Cardiogenic shock is a rare life-threatening condition in which the heart suddenly becomes unable to pump enough blood to meet the needs of the body and, in particular, noble organs such as the brain and kidneys.
The most common cause is a heart attack.
Technically, cardiogenic shock is the condition in which there is a significant reduction in cardiac output (the volume of blood that the right and left ventricles are able to expel in one minute) following a problem with the heart.
The most common cause is a heart attack ( heart attack ), but other conditions that can cause cardiogenic shock include:
The signs and symptoms of cardiogenic shock are variables depending on the extent of the drop in blood pressure and how rapidly this occurs; it is, therefore, possible to initially develop only mild ailments that gradually worsen, as well as suddenly lose consciousness.
Lowering blood pressure can in itself cause dizziness, confusion , and nausea, but doctors may also feel a weak or irregular pulse, often accompanied by tachycardia (increased heart rate ).
The patient may also develop:
Cardiogenic shock is a medical emergency that requires immediate hospital care because delicate and sensitive organs such as the brain and kidneys no longer receive adequate amounts of oxygenated blood.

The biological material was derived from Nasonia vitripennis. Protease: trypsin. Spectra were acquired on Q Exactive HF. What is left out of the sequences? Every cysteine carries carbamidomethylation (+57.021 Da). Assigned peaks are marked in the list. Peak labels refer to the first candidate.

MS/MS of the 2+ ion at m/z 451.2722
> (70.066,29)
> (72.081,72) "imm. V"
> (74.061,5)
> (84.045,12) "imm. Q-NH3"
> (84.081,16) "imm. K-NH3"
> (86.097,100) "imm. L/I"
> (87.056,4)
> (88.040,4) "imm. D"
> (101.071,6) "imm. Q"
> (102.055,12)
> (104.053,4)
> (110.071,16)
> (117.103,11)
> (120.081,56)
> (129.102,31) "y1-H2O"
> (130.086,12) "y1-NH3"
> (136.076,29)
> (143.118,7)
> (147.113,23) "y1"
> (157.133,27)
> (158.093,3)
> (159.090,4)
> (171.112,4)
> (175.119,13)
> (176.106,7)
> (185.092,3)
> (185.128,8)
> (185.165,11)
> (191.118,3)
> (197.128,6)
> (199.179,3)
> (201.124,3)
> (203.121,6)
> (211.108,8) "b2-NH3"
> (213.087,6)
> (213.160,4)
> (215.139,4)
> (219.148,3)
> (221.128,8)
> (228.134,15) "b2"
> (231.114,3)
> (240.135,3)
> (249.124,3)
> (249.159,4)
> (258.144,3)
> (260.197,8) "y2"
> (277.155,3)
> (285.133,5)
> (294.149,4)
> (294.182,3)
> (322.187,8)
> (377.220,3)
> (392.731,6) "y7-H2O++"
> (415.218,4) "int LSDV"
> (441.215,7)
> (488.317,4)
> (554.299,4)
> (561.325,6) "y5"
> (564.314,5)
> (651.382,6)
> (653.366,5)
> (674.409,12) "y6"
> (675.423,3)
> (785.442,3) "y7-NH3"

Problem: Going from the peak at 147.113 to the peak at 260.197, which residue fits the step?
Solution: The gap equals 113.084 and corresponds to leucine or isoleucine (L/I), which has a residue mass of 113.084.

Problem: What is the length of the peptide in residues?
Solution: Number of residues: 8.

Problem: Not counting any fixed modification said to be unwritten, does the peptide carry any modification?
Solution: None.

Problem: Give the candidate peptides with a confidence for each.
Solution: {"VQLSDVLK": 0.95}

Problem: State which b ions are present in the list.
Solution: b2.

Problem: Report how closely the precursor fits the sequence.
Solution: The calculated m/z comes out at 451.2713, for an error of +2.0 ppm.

Untreated cardiogenic shock is fatal; in the event of a timely diagnosis, mortality, unfortunately, remains very high, for example following a heart attack equal to 60-65%.
The diagnosis of shock is clinical, that is, conducted through a medical examination alone, through observation of symptoms, and the measurement of blood pressure (the maximum, systolic, is generally less than 90 mm / Hg).
It is then possible to resort to numerous instrumental and laboratory tests to paint a clearer picture of the situation and the causes that led to the state of shock:
Cardiogenic shock is a life-threatening condition that requires rapid diagnosis and emergency medical treatment to support or restore blood flow thereby preventing organ damage.
In parallel, it is necessary to identify the triggering cause to intervene in its correction.
The prevention of cardiogenic shock is substantially comparable to that of heart attack and cardiovascular diseases in general: